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About the series
“City of Water” is a fiction series, which runs Sundays through Thursdays through Sunday. Each chapter will appear in the print edition of The Journal Gazette and online at www.journalgazette.net/water. An accompanying online newspaper will appear daily with the chapters online.
Chapter 14 recap
The mayor’s water security expert uses the latest technology to track down the missing water. The evidence leads to the site of Kekionga Optics.
Fall fiction series

Chapter 15

Early on the morning of Nov. 24, 2062, Deputy Mayor Angelica Lewis was awakened by her Tau.

“Be at my office at 8 a.m.,” was the message from Mayor Roberto Gonzalez.

Lewis was torn. Perhaps Miles Armstrong found that Wayne Robotics was stealing city water. That would be great for her boss’s re-election prospects in the vote that started tomorrow. But Wayne’s CEO, Nelson Wills, might announce she had taken a free bot and other goodies from Wayne – which would wreck her career and the mayor’s, too.

Sadie Palmer, the CEO of Kekionga Optics, had been up all night when her Tau flashed the mayor’s invitation. She looked in the mirror, gulped and got dressed.

Emilio Vasquez, the Water Utilities worker and the mayor’s lifelong friend, smiled when his Tau blipped. This was it for Wayne Robotics and Mia Brown, the mayor’s opponent in the weekend election, he thought. He got ready to travel to the mayor’s office in the Winfield Moses Jr. Government Center, the former bank building.

Shelby Loredo, the city’s official 1 millionth resident, and Miles Armstrong, the city’s water security consultant who had yet to negotiate his pay for the work he already performed, felt their Taus report simultaneously. They were already awake, sipping real Colombian coffee in Loredo’s South Waynedale apartment.

“Here we go,” Loredo said. “Time for the Miles Davis Louis Armstrong show. You gonna give us some jazz?” she joked.

“Well, you’re definitely going to hear me riff,” he said, smiling and loading his Tau with the data he was preparing.

Lewis arrived at the Moses building. She rode the elevator with Sadie Palmer. Lewis was hopeful, but Palmer seemed dejected.

“What’s wrong?” the deputy mayor asked.

“You’ll find out soon,” said Palmer, the city’s highest-profile executive.

As they walked off the elevator on the 26th floor, Emilio Vasquez, the longtime friend of the mayor and a longtime worker at the Water Utilities, also reached the top. When they walked to Mayor Gonzalez’s office, they found Gonzalez, Miles Armstrong, Deputy Mayor Angelica Lewis and Shelby Loredo already there.

As they sat down, Palmer looked at Loredo and said, “Mea culpa.”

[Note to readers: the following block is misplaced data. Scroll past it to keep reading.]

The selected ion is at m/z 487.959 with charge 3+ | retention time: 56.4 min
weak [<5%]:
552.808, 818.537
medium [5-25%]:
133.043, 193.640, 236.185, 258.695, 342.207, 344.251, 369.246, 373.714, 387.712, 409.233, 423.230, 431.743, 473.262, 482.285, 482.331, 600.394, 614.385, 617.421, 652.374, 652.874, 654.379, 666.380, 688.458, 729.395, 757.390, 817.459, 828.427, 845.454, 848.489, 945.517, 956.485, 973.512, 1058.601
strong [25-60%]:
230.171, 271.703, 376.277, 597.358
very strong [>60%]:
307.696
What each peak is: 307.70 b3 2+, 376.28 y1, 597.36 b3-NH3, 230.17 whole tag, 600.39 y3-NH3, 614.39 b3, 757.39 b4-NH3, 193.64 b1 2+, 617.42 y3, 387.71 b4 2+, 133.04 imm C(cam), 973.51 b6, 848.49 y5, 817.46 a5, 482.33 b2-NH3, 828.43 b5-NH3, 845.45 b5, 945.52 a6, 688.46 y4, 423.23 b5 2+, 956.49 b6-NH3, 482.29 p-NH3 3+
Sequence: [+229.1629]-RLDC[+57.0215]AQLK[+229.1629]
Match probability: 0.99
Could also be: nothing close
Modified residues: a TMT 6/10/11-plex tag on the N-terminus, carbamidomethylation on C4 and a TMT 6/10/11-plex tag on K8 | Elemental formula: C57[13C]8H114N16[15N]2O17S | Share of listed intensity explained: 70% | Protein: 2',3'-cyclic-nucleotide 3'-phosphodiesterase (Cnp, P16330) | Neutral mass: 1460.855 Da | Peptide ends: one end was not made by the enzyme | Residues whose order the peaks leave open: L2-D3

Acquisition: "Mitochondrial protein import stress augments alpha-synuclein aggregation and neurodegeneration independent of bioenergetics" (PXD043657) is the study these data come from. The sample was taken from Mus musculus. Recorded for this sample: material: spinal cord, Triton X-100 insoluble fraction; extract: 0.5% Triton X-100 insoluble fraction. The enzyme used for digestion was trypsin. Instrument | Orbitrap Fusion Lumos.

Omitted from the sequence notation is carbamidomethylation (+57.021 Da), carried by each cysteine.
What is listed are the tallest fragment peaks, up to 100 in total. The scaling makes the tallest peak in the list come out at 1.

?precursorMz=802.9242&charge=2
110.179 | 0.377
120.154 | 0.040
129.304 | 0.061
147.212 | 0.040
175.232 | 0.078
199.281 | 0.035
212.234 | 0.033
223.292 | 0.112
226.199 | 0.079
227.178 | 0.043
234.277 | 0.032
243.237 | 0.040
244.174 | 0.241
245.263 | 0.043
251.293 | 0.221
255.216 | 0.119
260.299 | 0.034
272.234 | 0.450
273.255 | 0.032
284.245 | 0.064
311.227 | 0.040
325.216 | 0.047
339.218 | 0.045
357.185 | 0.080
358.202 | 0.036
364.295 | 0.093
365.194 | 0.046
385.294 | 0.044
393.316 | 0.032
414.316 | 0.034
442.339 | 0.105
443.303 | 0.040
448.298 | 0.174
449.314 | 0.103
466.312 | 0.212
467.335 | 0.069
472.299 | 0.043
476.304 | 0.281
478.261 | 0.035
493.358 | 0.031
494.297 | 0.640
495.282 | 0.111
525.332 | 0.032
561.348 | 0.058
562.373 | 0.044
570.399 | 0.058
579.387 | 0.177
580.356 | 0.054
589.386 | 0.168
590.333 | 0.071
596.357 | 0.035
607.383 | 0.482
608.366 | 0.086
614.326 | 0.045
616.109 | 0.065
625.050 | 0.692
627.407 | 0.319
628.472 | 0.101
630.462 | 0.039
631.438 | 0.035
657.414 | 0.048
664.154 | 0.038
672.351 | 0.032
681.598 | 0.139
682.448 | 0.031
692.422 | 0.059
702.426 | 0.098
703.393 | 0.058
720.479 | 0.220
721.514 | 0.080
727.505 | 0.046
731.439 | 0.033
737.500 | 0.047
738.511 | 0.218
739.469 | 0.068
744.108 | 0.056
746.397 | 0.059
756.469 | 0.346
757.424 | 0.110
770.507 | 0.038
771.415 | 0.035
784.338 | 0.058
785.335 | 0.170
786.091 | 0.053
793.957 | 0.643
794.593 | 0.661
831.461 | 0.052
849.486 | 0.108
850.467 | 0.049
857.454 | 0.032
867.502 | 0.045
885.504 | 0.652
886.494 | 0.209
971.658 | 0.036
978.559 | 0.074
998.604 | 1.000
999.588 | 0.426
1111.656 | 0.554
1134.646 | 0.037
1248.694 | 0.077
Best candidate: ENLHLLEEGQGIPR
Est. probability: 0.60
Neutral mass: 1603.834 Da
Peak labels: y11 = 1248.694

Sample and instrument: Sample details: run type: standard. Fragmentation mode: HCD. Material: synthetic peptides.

“I think Ms. Palmer has something to tell you, Mayor Gonzalez,” Armstrong said.

“I’m sorry, Roberto,” Palmer told the mayor.

She confessed how she directed her company to divert water from the Maumee River to Kekionga Optics. The company started by looking for ways to sanitize the water before sending it downstream to Antwerp. Then it experimented with separating the hydrogen, making it available for fuel, and the oxygen, which it would supply to hospitals.

But none of the experiments were successful, so Palmer decided to give the water to drought-stricken parts of the country, sending it on rail with her company’s other products. But after the company’s fortunes began to fade, she was just stealing it, using some and selling the rest.

“What about Wayne Robotics?” Mayor Gonzalez asked, looking at his old friend, Emilio Vasquez, who first shook his head, then lowered it.

“I think I can explain,” Armstrong said. The water security consultant described how Vasquez had conspired with Palmer to throw suspicion to Wayne Robotics. Vasquez doctored meter levels, and he had reopened an old tunnel the city had started years earlier to ship water to points west. Crews ran into bad soil, though, so the pipeline was never completed.

“Emilio, is this true?” Gonzalez asked. He couldn’t believe it. He was betrayed by his best friend and the city’s most important business leader.

Vasquez was silent.

But thoughts went rushing through the political mind of Lewis, the deputy mayor.

Lewis had her faults, questionable ethics and mediocre management skills, but one thing she could do well was run a campaign. Here was the mayor’s closest business supporter and closest friend, a city employee, conspiring to steal water – the only remaining capital crime in the country.

By the time the polls opened at noon, she had already prepared Tau and TV ads, held a news conference and focused a simple message:

“The mayor uncovered the water thieves.”

twarner@jg.net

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